i100 In this video, the late actor Leonard Nimoy explains how he decided to use the gesture for his character
Robert De Niro has walked off the set of Edge of Darkness
news The Godfather Part II actor has an estimated wealth of over $200m
Arts and Entertainment
Fearne Cotton is leaving Radio 1 after a decade
radio The popular DJ is leaving for 'family and new adventures'
Robbie Savage will not face a driving ban
Have you tried new the Independent Digital Edition apps?
Life and Style
Nearly half of all young people in middle and high income countries were putting themselves at risk of tinnitus and, in extreme cases, irreversible hearing loss
health Nearly half of all young people in middle and high income countries are at risk of tinnitus
It was only when he left his post Tony Blair's director of communications that Alastair Campbell has published books
people The most notorious spin doctor in UK politics has reinvented himself
Arts and Entertainment
arts + ents
Life and Style
Arts and Entertainment
James Franco and Zachary Quinto in ‘I Am Michael’
filmJustin Kelly's latest film tells the story of a man who 'healed' his homosexuality and turned to God
Arts and Entertainment
Public Service Broadcasting are going it alone
Caption competition
Caption competition
Latest stories from i100
Daily Quiz
Have you tried new the Independent Digital Edition apps?
Independent Dating

By clicking 'Search' you
are agreeing to our
Terms of Use.

Career Services

Day In a Page

HIV pill: Scientists hail discovery of 'game-changer' that cuts the risk of infection among gay men by 86%

Scientists hail daily pill that protects against HIV infection

Breakthrough in battle against global scourge – but will the NHS pay for it?
How we must adjust our lifestyles to nature: Welcome to the 'Anthropocene', the human epoch

Time to play God

Welcome to the 'Anthropocene', the human epoch where we may need to redefine nature itself
MacGyver returns, but with a difference: Handyman hero of classic 1980s TV series to be recast as a woman

MacGyver returns, but with a difference

Handyman hero of classic 1980s TV series to be recast as a woman
Tunnel renaissance: Why cities are hiding roads down in the ground

Tunnel renaissance

Why cities are hiding roads underground
'Backstreet Boys - Show 'Em What You're Made Of': An affectionate look at five middle-aged men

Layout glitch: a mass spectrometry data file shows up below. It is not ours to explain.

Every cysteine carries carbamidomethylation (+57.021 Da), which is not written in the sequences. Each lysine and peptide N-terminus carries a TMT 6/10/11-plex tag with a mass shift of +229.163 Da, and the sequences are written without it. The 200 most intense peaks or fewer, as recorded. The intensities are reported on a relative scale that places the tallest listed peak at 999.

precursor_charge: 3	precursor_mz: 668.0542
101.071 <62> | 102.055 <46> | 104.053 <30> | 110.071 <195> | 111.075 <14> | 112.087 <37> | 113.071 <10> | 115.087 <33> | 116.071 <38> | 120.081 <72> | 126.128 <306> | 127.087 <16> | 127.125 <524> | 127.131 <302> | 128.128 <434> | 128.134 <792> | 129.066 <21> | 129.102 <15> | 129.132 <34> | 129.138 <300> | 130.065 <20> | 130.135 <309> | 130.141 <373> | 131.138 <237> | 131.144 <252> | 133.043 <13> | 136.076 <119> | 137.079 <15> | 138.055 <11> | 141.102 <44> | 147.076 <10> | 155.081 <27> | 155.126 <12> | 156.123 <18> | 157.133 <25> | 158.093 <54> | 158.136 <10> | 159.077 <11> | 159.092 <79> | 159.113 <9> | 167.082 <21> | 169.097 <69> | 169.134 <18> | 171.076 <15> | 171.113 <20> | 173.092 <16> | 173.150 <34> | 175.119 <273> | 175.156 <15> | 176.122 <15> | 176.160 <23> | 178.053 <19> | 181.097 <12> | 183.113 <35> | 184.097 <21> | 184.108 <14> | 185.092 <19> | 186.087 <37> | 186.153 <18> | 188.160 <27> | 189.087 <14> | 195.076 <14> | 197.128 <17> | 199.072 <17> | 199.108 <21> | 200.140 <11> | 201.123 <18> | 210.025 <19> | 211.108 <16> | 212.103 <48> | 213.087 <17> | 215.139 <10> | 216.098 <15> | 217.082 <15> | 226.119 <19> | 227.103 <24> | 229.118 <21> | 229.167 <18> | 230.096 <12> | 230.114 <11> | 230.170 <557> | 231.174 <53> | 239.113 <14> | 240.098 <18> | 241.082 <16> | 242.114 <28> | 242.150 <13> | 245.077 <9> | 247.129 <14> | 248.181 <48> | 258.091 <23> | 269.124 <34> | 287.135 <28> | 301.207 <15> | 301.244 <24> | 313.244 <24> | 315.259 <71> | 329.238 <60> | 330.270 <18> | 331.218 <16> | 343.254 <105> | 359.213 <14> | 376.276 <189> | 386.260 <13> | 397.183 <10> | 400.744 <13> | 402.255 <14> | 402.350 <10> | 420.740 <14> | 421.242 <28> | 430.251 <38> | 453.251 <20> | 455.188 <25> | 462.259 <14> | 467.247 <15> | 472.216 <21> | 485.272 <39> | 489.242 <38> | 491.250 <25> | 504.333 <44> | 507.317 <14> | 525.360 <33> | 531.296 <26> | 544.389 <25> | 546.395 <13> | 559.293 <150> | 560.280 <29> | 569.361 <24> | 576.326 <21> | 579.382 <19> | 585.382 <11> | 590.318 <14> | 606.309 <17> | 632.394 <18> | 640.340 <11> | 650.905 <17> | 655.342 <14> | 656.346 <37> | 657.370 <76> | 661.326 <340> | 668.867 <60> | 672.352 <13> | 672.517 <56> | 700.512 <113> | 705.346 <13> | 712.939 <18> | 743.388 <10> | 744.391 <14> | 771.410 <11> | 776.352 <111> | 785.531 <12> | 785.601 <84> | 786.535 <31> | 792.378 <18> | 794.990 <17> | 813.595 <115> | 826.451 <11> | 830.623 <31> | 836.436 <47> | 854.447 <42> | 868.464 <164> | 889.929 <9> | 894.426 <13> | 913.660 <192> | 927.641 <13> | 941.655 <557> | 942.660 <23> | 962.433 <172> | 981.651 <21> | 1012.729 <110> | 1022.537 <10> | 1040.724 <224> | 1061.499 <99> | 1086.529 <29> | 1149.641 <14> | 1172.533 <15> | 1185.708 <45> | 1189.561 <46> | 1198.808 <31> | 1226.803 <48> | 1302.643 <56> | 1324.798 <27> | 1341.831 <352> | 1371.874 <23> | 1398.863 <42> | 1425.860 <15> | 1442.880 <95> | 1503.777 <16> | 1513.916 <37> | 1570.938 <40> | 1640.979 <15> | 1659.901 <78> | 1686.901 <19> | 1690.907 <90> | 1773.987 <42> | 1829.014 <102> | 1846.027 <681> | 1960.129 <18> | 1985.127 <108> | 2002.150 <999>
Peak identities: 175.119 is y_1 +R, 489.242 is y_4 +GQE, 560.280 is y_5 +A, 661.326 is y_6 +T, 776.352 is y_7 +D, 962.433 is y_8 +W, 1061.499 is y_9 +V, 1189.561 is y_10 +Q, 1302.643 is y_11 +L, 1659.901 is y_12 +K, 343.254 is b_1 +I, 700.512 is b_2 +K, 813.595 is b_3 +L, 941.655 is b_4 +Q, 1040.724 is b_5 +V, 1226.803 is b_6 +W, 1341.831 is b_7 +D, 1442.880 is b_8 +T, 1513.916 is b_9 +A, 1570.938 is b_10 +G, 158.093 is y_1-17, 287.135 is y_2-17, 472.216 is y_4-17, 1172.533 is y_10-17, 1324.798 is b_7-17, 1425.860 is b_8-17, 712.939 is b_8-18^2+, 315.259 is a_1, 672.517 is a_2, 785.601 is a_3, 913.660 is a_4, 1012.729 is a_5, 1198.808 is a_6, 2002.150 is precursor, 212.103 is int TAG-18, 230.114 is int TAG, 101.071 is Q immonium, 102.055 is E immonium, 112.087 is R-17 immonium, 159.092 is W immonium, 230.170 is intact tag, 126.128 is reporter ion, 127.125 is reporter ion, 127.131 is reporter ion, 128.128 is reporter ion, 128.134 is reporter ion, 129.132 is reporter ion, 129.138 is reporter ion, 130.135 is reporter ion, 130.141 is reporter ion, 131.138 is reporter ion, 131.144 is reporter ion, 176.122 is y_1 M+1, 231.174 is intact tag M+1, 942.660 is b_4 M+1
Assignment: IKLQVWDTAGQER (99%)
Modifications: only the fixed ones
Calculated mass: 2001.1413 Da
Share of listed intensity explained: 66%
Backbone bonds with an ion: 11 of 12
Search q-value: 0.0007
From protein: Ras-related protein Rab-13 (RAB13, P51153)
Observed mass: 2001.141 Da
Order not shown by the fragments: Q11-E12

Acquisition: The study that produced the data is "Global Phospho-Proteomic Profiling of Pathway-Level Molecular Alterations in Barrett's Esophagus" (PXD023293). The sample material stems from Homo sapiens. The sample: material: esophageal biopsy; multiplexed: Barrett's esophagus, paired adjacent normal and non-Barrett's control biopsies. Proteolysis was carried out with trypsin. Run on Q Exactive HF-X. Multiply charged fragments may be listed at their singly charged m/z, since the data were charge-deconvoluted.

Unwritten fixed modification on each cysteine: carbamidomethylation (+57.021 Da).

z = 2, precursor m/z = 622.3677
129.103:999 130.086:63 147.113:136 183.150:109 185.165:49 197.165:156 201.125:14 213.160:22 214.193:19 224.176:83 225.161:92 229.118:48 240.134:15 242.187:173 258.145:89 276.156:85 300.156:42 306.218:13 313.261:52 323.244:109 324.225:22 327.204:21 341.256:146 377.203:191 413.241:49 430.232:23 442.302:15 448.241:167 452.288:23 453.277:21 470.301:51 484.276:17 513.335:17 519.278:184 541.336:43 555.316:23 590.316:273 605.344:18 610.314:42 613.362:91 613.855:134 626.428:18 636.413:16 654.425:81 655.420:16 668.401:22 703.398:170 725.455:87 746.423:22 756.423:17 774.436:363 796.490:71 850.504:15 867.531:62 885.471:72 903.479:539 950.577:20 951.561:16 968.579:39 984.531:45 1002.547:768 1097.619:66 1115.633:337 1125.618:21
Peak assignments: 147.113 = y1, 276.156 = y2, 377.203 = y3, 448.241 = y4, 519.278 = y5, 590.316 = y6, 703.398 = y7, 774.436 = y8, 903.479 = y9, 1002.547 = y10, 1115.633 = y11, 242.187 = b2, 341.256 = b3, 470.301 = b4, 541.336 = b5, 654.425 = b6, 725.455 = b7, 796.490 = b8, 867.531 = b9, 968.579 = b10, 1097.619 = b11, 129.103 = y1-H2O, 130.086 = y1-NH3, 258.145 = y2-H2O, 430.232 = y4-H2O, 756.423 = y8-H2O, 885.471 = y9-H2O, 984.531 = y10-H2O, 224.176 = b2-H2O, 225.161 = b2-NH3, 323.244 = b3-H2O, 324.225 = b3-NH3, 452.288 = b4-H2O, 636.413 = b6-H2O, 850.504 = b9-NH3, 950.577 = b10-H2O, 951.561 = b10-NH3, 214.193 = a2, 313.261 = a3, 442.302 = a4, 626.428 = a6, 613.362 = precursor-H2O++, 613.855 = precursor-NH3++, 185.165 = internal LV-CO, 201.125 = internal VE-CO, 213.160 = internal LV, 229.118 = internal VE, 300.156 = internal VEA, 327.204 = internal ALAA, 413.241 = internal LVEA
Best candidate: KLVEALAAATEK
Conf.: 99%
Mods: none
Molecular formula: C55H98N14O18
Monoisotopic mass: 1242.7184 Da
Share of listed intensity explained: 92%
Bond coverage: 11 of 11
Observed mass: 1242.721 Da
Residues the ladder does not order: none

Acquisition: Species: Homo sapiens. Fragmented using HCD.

Boys to men

The Backstreet Boys might be middle-aged, married and have dodgy knees, but a heartfelt documentary reveals they’re not going gently into pop’s good night
Crufts 2015: Should foreign dogs be allowed to compete?

Crufts 2015

Should foreign dogs be allowed to compete?
10 best projectors

How to make your home cinema more cinematic: 10 best projectors

Want to recreate the big-screen experience in your sitting room? IndyBest sizes up gadgets to form your film-watching
Manchester City 1 Barcelona 2 player ratings: Luis Suarez? Lionel Messi? Joe Hart? Who was the star man?

Manchester City vs Barcelona player ratings

Luis Suarez? Lionel Messi? Joe Hart? Who was the star man at the Etihad?
Arsenal vs Monaco: Monaco - the making of Gunners' manager Arsene Wenger

Monaco: the making of Wenger

Jack Pitt-Brooke speaks to former players and learns the Frenchman’s man-management has always been one of his best skills
Cricket World Cup 2015: Chris Gayle - the West Indies' enigma lives up to his reputation

Chris Gayle: The West Indies' enigma

Some said the game's eternal rebel was washed up. As ever, he proved he writes the scripts by producing a blistering World Cup innings
In Ukraine a dark world of hybrid warfare and murky loyalties prevails

In Ukraine a dark world of hybrid warfare

This war in the shadows has been going on since the fall of Mr Yanukovych
'Birdman' and 'Bullets Over Broadway': Homage or plagiarism?

Homage or plagiarism?

'Birdman' shares much DNA with Woody Allen's 'Bullets Over Broadway'
Broadchurch ends as damp squib not even David Tennant can revive

A damp squib not even David Tennant can revive

Broadchurch, Series 2 finale, review
A Koi carp breeding pond, wall-mounted iPads and a bathroom with a 'wellness' shower: inside the mansion of Germany's 'Bishop of Bling'

Inside the mansion of Germany's 'Bishop of Bling'

A Koi carp breeding pond, wall-mounted iPads and a bathroom with a 'wellness' shower